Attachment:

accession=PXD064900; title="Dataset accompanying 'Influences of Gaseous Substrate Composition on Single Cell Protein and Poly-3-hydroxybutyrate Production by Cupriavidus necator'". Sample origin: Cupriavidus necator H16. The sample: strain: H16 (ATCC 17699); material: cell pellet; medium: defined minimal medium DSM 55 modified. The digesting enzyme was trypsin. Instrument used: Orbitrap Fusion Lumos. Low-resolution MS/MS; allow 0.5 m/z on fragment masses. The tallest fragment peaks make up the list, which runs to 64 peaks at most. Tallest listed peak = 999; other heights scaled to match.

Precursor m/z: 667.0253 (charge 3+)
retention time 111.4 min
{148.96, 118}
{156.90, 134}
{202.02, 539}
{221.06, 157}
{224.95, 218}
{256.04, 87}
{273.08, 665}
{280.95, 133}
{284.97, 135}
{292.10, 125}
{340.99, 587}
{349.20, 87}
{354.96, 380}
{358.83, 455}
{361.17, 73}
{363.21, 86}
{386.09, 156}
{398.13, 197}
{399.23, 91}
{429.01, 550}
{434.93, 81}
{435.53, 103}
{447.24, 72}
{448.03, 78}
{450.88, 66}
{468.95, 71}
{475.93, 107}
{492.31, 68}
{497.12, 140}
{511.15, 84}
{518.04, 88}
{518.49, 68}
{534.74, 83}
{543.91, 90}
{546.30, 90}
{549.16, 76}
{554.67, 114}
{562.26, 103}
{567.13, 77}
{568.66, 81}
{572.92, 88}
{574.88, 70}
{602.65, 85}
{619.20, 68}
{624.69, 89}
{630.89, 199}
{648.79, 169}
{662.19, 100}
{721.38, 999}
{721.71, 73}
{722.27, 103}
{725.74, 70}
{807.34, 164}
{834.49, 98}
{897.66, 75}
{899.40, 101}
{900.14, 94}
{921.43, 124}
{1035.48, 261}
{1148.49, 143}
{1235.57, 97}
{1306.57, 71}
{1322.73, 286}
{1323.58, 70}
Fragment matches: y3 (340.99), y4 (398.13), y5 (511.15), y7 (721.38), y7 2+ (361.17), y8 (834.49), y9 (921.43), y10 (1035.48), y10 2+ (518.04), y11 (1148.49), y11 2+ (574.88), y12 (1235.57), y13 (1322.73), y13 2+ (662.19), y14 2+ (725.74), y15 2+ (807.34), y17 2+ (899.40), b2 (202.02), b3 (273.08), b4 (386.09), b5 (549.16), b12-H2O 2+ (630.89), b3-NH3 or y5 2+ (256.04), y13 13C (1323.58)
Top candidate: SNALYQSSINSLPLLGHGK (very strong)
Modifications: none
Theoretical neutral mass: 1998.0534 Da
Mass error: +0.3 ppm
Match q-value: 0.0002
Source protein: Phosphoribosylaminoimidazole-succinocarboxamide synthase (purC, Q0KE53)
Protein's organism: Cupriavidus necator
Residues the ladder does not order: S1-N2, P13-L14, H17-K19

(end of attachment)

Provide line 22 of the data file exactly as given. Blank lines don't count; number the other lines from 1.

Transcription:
{399.23, 91}